If you’ve never been to a youth wrestling tournament, prepare yourself for the sight of lots of crying boys.
“C’mon! C’mon! Big boy style,” Twin City Wrestling Club volunteer coach Jeremy Sands shouts as young Cordell White faces his opponent at a recent tournament at Hialeah Gardens High School.
Minutes before, both young contenders were crying. Not because they were afraid of getting injured — physical pain was the furthest thing from their minds — but because they were afraid of losing. Aren’t we all.
But for the boys of Twin City, many of whom come from the rougher neighborhoods of Homestead and Florida City, losing hurts a little more.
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Here — where too many families fall on the shoulders of a single mom — Curtis Dewberry, head of Florida City Parks and Recreation and volunteers like Sands are not just grooming national and state championship winners. They’re also surrogate dads who know from personal experience the hole an absent father leaves.
According to 2009 U.S. Census data, more than 24 million children — one out of every three — live apart from their biological dads.
On Father’s Day, when that absence is stark and raw, the bond of sports can help kids of all ages cope.
“My parents split when I was small,” says Twin City’s Corey Harvey, 13, who just ranked a national fourth in wrestling’s Schoolboy division in Indianapolis. “Coach Curtis is my influence. It’s how he teaches you. He doesn’t sugarcoat anything. And Jeremy” — coach Sands is Corey’s stepdad — “helps all the time.”
Dewberry grew up on the Homestead-Florida City border with a stepdad who couldn’t have cared less about his doings.
“I was lucky; my dad stayed in my life,” he says.
Between wrestling and playing football for the Florida City Razorbacks, he landed a partial scholarship to Chowan Junior College in North Carolina. Since 1987, when his coaching career started at Homestead Middle, he has helped boys like Corey do even better than he did. This year, about 446 kids will participate in his athletic programs. Since 1998, 22 boys have gone to college on full scholarships and onward to the National Football League, including Antrel Rolle and Eric Foster.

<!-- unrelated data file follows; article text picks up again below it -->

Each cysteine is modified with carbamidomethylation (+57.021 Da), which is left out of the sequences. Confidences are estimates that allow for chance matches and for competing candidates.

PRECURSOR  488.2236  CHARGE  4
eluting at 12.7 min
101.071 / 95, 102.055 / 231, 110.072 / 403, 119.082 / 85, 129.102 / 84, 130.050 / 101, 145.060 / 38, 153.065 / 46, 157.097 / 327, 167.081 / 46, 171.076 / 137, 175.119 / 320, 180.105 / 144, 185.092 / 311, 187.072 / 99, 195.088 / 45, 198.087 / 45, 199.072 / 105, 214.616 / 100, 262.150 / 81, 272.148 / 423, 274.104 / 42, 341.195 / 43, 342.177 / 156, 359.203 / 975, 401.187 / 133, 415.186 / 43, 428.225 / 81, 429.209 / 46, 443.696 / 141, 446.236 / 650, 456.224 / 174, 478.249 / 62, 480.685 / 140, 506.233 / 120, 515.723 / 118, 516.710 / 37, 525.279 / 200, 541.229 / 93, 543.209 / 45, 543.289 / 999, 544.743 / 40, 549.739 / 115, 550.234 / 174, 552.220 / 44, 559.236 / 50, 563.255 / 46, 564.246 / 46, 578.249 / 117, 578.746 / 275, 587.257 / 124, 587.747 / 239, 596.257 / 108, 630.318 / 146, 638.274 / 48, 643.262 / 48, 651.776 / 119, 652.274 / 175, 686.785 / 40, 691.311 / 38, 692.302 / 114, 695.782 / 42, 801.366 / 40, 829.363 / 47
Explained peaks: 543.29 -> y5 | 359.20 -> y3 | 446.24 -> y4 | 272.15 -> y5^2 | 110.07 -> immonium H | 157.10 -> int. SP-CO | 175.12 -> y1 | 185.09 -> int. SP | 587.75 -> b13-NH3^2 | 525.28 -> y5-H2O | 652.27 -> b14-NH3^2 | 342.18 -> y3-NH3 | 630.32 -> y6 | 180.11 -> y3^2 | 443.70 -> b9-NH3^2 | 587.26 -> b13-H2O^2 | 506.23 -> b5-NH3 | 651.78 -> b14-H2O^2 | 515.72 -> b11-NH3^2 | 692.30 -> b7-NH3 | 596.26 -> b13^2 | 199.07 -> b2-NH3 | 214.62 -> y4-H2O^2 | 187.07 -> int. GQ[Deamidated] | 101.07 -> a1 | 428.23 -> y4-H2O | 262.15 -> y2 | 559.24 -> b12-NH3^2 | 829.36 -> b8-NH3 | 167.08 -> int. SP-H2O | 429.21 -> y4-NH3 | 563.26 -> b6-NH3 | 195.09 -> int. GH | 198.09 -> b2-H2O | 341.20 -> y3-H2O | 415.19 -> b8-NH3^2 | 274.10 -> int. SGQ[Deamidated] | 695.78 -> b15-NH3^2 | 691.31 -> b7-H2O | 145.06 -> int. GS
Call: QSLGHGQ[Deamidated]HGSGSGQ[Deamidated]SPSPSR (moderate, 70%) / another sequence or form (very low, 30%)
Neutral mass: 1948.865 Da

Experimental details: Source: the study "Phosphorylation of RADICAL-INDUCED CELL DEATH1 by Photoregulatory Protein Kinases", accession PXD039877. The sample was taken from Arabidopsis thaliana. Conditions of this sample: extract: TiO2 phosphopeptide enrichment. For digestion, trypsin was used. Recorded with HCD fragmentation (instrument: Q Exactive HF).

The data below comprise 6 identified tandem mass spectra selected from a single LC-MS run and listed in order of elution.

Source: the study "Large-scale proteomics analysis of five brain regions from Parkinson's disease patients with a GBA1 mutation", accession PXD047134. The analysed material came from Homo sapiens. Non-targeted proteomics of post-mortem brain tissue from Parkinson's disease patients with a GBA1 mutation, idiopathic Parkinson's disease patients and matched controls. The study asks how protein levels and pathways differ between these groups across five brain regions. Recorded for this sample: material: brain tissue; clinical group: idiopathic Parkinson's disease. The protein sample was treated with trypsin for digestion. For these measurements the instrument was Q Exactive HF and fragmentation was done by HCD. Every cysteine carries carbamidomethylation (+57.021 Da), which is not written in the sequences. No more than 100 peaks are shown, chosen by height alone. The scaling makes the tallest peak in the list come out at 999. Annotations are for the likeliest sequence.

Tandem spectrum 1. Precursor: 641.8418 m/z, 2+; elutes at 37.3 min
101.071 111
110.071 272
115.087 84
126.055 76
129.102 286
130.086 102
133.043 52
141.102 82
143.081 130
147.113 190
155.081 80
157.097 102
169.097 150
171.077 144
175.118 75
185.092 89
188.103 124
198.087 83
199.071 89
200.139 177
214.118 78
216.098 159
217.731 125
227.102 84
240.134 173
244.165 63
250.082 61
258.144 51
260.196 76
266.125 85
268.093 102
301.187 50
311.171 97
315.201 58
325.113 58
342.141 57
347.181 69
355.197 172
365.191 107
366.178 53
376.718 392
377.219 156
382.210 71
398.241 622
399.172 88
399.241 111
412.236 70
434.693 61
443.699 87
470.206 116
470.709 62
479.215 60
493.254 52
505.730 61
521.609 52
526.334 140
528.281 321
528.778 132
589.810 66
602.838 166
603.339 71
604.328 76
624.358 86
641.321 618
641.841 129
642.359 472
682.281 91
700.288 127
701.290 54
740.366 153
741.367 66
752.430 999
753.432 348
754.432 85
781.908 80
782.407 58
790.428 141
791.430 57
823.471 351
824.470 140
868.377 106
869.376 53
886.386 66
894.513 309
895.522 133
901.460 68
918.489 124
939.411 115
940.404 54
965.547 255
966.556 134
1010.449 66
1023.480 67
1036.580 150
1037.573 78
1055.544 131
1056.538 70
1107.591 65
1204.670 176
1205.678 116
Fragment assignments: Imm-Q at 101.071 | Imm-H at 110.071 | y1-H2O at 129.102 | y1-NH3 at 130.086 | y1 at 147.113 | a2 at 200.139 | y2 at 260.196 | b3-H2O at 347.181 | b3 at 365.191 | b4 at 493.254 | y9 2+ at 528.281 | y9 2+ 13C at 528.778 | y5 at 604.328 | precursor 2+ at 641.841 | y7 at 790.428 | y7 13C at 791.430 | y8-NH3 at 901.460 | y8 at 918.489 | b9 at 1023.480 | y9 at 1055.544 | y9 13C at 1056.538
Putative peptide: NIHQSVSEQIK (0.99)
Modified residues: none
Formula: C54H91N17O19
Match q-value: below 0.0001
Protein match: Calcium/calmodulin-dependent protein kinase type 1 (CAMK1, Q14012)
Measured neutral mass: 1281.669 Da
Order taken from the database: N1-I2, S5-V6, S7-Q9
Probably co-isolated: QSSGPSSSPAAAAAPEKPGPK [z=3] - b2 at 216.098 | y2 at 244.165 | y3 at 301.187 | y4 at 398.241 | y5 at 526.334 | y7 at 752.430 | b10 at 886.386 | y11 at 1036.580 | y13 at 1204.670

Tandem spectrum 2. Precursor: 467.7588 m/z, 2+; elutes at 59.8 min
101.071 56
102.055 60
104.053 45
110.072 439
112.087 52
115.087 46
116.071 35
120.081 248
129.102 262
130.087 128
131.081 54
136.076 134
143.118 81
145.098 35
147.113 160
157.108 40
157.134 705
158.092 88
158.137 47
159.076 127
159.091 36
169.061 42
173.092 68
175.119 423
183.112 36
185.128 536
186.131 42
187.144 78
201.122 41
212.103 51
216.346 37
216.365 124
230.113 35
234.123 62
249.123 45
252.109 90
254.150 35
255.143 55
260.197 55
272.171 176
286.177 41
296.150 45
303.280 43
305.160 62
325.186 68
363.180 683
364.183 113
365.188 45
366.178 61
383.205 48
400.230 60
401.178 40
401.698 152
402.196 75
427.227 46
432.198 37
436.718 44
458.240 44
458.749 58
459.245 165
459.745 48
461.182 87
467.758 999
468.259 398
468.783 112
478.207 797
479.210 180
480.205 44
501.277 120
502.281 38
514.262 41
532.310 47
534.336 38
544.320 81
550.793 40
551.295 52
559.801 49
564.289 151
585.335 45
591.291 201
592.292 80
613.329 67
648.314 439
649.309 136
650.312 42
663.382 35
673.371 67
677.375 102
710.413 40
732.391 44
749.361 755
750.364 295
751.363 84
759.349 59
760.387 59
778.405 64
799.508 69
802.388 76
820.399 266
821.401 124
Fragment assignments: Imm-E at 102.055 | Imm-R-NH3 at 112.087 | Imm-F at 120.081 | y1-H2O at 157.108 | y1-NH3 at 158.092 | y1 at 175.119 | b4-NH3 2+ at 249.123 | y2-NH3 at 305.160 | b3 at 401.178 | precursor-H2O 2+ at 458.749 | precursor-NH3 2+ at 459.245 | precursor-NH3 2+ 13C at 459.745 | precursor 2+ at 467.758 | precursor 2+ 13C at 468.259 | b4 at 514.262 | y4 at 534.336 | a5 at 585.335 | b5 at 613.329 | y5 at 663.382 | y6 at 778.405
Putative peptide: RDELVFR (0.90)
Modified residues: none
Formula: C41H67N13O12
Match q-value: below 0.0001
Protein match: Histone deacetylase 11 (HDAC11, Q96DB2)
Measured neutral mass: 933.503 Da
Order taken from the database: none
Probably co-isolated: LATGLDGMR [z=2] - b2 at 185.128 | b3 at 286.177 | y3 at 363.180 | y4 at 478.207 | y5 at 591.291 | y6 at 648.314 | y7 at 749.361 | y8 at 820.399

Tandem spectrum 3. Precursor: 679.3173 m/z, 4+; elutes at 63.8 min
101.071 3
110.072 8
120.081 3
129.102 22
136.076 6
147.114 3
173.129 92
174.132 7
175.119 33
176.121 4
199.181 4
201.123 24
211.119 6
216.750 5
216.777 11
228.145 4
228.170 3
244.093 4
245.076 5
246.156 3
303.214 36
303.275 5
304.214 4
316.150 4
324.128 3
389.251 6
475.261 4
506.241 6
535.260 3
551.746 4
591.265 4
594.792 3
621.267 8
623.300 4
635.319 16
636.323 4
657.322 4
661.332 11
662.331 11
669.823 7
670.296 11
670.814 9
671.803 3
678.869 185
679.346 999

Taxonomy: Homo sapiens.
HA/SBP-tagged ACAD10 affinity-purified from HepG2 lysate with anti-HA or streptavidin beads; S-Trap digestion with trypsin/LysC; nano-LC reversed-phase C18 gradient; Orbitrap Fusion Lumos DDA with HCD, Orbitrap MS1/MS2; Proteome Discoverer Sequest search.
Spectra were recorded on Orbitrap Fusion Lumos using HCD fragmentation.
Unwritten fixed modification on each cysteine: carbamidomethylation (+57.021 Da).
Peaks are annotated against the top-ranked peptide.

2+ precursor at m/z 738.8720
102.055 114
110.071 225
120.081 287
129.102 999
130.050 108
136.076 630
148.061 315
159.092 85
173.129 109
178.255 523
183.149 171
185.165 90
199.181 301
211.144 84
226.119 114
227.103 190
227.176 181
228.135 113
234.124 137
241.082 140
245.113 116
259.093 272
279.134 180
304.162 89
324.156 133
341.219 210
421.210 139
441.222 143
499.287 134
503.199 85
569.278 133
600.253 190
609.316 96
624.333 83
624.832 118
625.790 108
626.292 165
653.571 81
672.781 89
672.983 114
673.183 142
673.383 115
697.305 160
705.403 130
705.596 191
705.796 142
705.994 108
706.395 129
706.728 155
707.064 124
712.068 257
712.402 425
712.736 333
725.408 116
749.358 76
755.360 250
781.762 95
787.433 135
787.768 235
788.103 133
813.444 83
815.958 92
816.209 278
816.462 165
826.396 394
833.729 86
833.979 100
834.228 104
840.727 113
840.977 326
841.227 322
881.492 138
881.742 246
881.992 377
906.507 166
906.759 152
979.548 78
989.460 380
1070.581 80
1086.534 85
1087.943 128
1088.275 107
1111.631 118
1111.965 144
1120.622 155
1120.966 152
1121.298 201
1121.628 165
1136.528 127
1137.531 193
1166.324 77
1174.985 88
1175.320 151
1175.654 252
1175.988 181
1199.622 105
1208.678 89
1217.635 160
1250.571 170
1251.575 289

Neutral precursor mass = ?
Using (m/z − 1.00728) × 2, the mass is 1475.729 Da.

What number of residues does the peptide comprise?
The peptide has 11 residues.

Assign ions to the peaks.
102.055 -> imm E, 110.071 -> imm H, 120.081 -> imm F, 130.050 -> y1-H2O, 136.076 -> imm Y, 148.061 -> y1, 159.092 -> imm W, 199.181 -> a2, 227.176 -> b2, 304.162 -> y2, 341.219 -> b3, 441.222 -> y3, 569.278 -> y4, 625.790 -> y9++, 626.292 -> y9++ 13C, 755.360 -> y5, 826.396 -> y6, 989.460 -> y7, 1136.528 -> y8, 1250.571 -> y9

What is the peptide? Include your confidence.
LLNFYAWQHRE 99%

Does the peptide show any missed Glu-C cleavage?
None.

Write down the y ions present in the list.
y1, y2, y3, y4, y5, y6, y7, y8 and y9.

In other pockets of South Florida, coaches are standing in. Observes head football coach Curtis Wright of the Miami Gardens Bulldogs: “So many kids have absent fathers. That’s why I coach. I was that kid.”
Last year, the Bulldogs were ranked No. 1 in South Florida and No. 2 to Florida City the previous year, but Wright measures success in a different way, as well.
“I like to say we’re not just teaching boys how to play football. We’re teaching them how to be men.”
While Wright hears many complain that kids today are worse off, “I see it getting better,” he says. “There’s a lot of help for kids that I didn’t have coming up. A lot of parents are getting involved.”
Opa-locka volunteer football coach Robert Mellerson became more involved than the average coach when a player’s father was incarcerated.
“I drive him to school, help him with his homework — and help him with football,” Mellerson says. “He lives with me. I’m stepping in as his father now.”
Unlike many youth wrestling clubs that practice all year, Twin City has only three months to train and compete in the spring tournaments leading up to the Southeast Regionals in late May. They wrestle Greco and Freestyle. Dewberry emphasizes the basics, where in his experience, matches are won or lost.
Then all thoughts turn to football. Southernmost of all U.S. Pop Warner teams, the Razorbacks have reached local legend status for winning Pop Warner national championships. Dewberry coached the Junior Midget division to their 2010 national championship and took the same crop of kids, as Midgets, to the national runner-up position in 2011.